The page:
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SYMPOSIUM: TRANSLATION AND …
Saturday 9 November 2013, 2-5pm
Boyd Assembly Hall, 207-229 City Road, Southbank, Melbourne
Admission is free but it is necessary to book.
Email Elaine Lewis or phone 03 9614 0494.
Literary translation is a peculiarly intense form of reading and creative writing, and from there stimulates other forms of creative practice. Many great writers have been translators – nowhere more so than in early twentieth-century China, where translation was a primary vehicle for new, unprecedented ideas. Late twentieth-century ideas in the human sciences in the English-speaking world have evolved from translation too, largely from translations of French thinkers. Translation is a medium for the generation of the new, sharing common ground with creative writing. How does this happen in a workshop setting? The pedagogical question demands experimental answers as more writers are working across cultures to express themselves.
Nicholas Jose was born in 1952 in London, to Australian parents. The following year his parents returned to Australia with him. He grew up in Broken Hill, Traralgon, Perth and mostly Adelaide, South Australia. He studied at the Australian National University, Canberra, and Magdalen College, Oxford. From 1986 to 1990 he worked in Shanghai and Beijing, where he taught at Beijing Foreign Studies University and East China Normal University, 1986-87, and was Cultural Counsellor at the Australian Embassy, Beijing from 1987‐1990. Nicholas Jose co‐translated The Finish Line by Sang Ye (1994) and The Ape Herd by Mang Ke (included in Poems for the Millennium, 1998). He has been a member of the Australia‐China Council, the Literature Board of the Australia Council for the Arts, and The Big Book Club Inc., and is currently a board member of the Australian Experimental Art Foundation.
Subtitle translation is the least glamorous job in one of the world’s most glamorous professions. Likened by one master subtitler to “playing 3-D Scrabble in two languages”, it is possibly the kind of translation in which more must be “lost” than in most. Linda Jaivin, who has subtitled such films as Farewell, My Concubine (dir. Chen Kaige), Hero (Zhang Yimou) and The Grandmaster (Wong Kar Wai) will discuss her experiences and the particular challenges and joys of this special field of translation.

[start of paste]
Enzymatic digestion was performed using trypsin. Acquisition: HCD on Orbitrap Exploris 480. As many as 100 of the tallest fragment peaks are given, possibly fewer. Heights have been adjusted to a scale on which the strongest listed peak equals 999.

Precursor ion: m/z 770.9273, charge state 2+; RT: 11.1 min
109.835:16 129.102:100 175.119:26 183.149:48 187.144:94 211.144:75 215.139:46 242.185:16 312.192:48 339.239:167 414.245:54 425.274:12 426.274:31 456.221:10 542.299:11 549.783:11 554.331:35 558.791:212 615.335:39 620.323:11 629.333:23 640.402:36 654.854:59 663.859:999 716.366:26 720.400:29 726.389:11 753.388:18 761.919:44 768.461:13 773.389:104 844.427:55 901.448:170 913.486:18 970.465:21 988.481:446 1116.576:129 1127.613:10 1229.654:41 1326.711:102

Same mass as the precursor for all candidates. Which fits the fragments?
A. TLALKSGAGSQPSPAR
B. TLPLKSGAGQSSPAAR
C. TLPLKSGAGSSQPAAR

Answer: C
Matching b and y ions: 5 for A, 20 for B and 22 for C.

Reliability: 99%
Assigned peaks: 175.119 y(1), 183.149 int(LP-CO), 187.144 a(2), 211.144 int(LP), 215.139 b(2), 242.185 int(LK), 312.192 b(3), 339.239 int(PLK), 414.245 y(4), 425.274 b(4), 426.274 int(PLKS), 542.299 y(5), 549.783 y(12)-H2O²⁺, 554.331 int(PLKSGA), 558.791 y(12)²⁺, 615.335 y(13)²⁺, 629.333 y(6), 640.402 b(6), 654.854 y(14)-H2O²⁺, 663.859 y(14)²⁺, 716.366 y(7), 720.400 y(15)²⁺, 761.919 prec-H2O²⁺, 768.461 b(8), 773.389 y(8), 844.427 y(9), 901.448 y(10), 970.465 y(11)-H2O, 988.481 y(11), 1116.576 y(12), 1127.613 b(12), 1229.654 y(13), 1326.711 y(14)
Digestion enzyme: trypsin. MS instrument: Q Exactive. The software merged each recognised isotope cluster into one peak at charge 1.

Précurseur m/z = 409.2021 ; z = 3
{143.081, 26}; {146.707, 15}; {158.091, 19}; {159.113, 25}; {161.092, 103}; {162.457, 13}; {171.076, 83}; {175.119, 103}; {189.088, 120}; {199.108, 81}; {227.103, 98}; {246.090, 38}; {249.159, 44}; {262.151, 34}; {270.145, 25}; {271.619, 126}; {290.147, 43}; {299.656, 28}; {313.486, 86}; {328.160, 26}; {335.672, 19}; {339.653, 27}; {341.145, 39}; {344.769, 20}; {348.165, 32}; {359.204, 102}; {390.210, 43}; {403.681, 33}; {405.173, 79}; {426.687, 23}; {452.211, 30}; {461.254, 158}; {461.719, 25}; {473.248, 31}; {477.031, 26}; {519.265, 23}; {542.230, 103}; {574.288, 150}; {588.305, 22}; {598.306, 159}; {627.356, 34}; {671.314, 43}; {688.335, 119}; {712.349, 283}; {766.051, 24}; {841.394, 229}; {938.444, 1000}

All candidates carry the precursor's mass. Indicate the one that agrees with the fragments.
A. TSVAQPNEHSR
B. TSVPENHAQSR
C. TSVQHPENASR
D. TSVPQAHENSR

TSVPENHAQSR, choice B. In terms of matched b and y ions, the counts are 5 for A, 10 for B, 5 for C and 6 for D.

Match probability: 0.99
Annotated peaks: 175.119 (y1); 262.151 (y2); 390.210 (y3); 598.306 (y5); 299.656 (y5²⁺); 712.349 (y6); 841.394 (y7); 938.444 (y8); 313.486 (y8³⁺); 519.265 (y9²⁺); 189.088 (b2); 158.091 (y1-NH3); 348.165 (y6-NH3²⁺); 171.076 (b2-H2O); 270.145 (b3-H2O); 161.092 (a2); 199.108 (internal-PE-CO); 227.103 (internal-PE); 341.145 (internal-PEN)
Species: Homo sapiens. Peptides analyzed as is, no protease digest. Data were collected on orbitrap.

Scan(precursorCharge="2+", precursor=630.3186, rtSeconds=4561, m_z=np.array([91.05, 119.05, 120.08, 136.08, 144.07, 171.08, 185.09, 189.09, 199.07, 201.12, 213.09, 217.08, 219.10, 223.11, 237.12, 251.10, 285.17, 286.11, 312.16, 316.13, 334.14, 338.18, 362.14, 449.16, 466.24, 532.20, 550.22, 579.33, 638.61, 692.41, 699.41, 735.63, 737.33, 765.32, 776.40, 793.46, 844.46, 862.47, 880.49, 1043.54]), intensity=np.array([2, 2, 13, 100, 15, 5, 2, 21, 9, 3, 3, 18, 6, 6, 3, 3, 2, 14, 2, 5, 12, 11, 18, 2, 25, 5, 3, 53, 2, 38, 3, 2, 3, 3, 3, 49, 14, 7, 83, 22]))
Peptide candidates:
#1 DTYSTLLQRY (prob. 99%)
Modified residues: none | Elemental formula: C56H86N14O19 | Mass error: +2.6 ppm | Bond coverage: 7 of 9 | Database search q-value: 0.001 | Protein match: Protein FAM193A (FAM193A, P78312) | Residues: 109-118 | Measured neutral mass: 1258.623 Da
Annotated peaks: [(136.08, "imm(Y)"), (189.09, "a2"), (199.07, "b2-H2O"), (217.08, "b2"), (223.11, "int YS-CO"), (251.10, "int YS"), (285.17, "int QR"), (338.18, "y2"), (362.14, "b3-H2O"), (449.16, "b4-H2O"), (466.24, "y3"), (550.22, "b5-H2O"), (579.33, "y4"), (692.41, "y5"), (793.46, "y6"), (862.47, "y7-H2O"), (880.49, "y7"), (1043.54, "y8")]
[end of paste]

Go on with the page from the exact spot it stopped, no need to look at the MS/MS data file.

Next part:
Linda Jaivin is the author of eight books (six fiction, two non-fiction). A number of these have been published internationally as well as in Australia and have appeared on bestseller lists. She has also published countless essays, short stories and other writings, has had several plays produced and done a number of translations from Chinese including movie subtitles. Linda also writes on art and culture and appears from time to time on television programs such as the ABC’s Q&A and sadly defunct Critical Mass. Though she was born in New London, Connecticut, she has lived outside the US for well over half her life and has been an Australian citizen for some twenty years now. She lives in Sydney, a city she adores even if it is as shallow and hedonistic as people from Melbourne say it is. She is a visiting fellow in the School of Culture, History and Language at the College of Asia and the Pacific at the Australian National University.
How is the process of culturally “translating” an ancient Buddhist folktale into an Australian-Vietnamese refugee story set in 1980s Melbourne made problematic by writing this story in English? Chi Vu’s presentation will describe some of the postcolonial translation strategies she used in her novella Anguli Ma to respond to the tension inherent in writing from within a minority culture using the language of the dominant culture (Australian English).
Chi Vu was born in Vietnam and arrived in Australia in 1979. After completing studies at the University of Melbourne, she worked as a theatre director, writer, artistic director and arts officer. Chi’s plays include the critically acclaimed Vietnam: a Psychic Guide. Her prose works appear in various publications, including Joyful Strains: Making Australia Home, Growing Up Asian in Australia and The Macquarie PEN Anthology of Australian Literature. Her novella Anguli Ma: a Gothic Tale is published by Giramondo. Chi recently commenced a PhD as part of the Australian Research Council Discovery Project “New Transnationalisms: Australia’s Multilingual Literary Heritage”. Learn more about Chi on her website.